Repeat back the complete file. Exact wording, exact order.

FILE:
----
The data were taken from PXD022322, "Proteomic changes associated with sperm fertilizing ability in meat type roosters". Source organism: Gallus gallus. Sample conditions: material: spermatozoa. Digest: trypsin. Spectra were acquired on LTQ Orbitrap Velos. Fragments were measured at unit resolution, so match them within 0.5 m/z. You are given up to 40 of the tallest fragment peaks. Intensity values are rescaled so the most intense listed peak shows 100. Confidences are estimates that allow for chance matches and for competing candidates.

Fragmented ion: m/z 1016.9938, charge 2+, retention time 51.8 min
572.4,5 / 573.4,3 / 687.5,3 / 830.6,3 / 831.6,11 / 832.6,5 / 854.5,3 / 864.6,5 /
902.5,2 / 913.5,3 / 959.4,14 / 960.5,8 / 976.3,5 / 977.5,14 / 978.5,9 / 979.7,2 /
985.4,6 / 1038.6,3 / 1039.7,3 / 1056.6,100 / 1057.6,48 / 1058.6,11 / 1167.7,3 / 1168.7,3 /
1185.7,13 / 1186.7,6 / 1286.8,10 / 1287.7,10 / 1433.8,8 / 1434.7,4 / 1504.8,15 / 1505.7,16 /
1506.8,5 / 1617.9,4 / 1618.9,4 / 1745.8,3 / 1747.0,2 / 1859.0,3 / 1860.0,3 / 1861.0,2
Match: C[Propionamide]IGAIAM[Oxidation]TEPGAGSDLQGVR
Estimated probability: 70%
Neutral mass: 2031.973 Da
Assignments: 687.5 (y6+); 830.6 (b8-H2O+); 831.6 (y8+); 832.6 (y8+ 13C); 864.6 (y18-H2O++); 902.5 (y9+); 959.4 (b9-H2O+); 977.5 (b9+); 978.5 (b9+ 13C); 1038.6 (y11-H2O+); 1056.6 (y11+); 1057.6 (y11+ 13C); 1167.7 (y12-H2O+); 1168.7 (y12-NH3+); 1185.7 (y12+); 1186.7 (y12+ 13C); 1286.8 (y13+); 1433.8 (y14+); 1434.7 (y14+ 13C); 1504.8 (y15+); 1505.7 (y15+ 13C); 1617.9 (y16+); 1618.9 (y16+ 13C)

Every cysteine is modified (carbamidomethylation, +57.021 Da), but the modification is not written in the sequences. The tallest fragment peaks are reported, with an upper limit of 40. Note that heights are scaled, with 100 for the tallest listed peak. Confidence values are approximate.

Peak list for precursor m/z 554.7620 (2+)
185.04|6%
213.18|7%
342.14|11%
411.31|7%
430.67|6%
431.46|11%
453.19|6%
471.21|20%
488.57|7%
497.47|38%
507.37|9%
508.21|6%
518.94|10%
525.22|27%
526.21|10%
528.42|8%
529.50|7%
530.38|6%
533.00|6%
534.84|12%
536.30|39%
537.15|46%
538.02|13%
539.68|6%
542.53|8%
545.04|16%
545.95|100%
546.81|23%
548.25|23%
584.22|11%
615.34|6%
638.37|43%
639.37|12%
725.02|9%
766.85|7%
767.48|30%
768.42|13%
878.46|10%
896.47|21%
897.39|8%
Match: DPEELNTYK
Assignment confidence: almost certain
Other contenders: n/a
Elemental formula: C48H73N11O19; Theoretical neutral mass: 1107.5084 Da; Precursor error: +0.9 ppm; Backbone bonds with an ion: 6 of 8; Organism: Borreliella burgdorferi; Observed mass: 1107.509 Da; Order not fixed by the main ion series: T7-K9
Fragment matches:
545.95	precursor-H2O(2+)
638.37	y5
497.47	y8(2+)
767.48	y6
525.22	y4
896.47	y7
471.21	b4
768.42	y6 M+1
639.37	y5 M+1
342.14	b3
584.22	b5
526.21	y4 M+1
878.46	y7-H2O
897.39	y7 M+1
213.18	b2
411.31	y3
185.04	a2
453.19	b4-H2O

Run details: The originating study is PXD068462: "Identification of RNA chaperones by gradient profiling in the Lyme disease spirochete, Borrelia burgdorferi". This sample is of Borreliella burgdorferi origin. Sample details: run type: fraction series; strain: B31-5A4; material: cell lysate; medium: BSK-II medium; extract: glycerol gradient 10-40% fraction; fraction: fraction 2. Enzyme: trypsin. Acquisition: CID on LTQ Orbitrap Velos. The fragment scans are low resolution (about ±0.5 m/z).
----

The data were taken from PXD022322, "Proteomic changes associated with sperm fertilizing ability in meat type roosters". Source organism: Gallus gallus. Sample conditions: material: spermatozoa. Digest: trypsin. Spectra were acquired on LTQ Orbitrap Velos. Fragments were measured at unit resolution, so match them within 0.5 m/z. You are given up to 40 of the tallest fragment peaks. Intensity values are rescaled so the most intense listed peak shows 100. Confidences are estimates that allow for chance matches and for competing candidates.

Fragmented ion: m/z 1016.9938, charge 2+, retention time 51.8 min
572.4,5 / 573.4,3 / 687.5,3 / 830.6,3 / 831.6,11 / 832.6,5 / 854.5,3 / 864.6,5 /
902.5,2 / 913.5,3 / 959.4,14 / 960.5,8 / 976.3,5 / 977.5,14 / 978.5,9 / 979.7,2 /
985.4,6 / 1038.6,3 / 1039.7,3 / 1056.6,100 / 1057.6,48 / 1058.6,11 / 1167.7,3 / 1168.7,3 /
1185.7,13 / 1186.7,6 / 1286.8,10 / 1287.7,10 / 1433.8,8 / 1434.7,4 / 1504.8,15 / 1505.7,16 /
1506.8,5 / 1617.9,4 / 1618.9,4 / 1745.8,3 / 1747.0,2 / 1859.0,3 / 1860.0,3 / 1861.0,2
Match: C[Propionamide]IGAIAM[Oxidation]TEPGAGSDLQGVR
Estimated probability: 70%
Neutral mass: 2031.973 Da
Assignments: 687.5 (y6+); 830.6 (b8-H2O+); 831.6 (y8+); 832.6 (y8+ 13C); 864.6 (y18-H2O++); 902.5 (y9+); 959.4 (b9-H2O+); 977.5 (b9+); 978.5 (b9+ 13C); 1038.6 (y11-H2O+); 1056.6 (y11+); 1057.6 (y11+ 13C); 1167.7 (y12-H2O+); 1168.7 (y12-NH3+); 1185.7 (y12+); 1186.7 (y12+ 13C); 1286.8 (y13+); 1433.8 (y14+); 1434.7 (y14+ 13C); 1504.8 (y15+); 1505.7 (y15+ 13C); 1617.9 (y16+); 1618.9 (y16+ 13C)

Every cysteine is modified (carbamidomethylation, +57.021 Da), but the modification is not written in the sequences. The tallest fragment peaks are reported, with an upper limit of 40. Note that heights are scaled, with 100 for the tallest listed peak. Confidence values are approximate.

Peak list for precursor m/z 554.7620 (2+)
185.04|6%
213.18|7%
342.14|11%
411.31|7%
430.67|6%
431.46|11%
453.19|6%
471.21|20%
488.57|7%
497.47|38%
507.37|9%
508.21|6%
518.94|10%
525.22|27%
526.21|10%
528.42|8%
529.50|7%
530.38|6%
533.00|6%
534.84|12%
536.30|39%
537.15|46%
538.02|13%
539.68|6%
542.53|8%
545.04|16%
545.95|100%
546.81|23%
548.25|23%
584.22|11%
615.34|6%
638.37|43%
639.37|12%
725.02|9%
766.85|7%
767.48|30%
768.42|13%
878.46|10%
896.47|21%
897.39|8%
Match: DPEELNTYK
Assignment confidence: almost certain
Other contenders: n/a
Elemental formula: C48H73N11O19; Theoretical neutral mass: 1107.5084 Da; Precursor error: +0.9 ppm; Backbone bonds with an ion: 6 of 8; Organism: Borreliella burgdorferi; Observed mass: 1107.509 Da; Order not fixed by the main ion series: T7-K9
Fragment matches:
545.95	precursor-H2O(2+)
638.37	y5
497.47	y8(2+)
767.48	y6
525.22	y4
896.47	y7
471.21	b4
768.42	y6 M+1
639.37	y5 M+1
342.14	b3
584.22	b5
526.21	y4 M+1
878.46	y7-H2O
897.39	y7 M+1
213.18	b2
411.31	y3
185.04	a2
453.19	b4-H2O

Run details: The originating study is PXD068462: "Identification of RNA chaperones by gradient profiling in the Lyme disease spirochete, Borrelia burgdorferi". This sample is of Borreliella burgdorferi origin. Sample details: run type: fraction series; strain: B31-5A4; material: cell lysate; medium: BSK-II medium; extract: glycerol gradient 10-40% fraction; fraction: fraction 2. Enzyme: trypsin. Acquisition: CID on LTQ Orbitrap Velos. The fragment scans are low resolution (about ±0.5 m/z).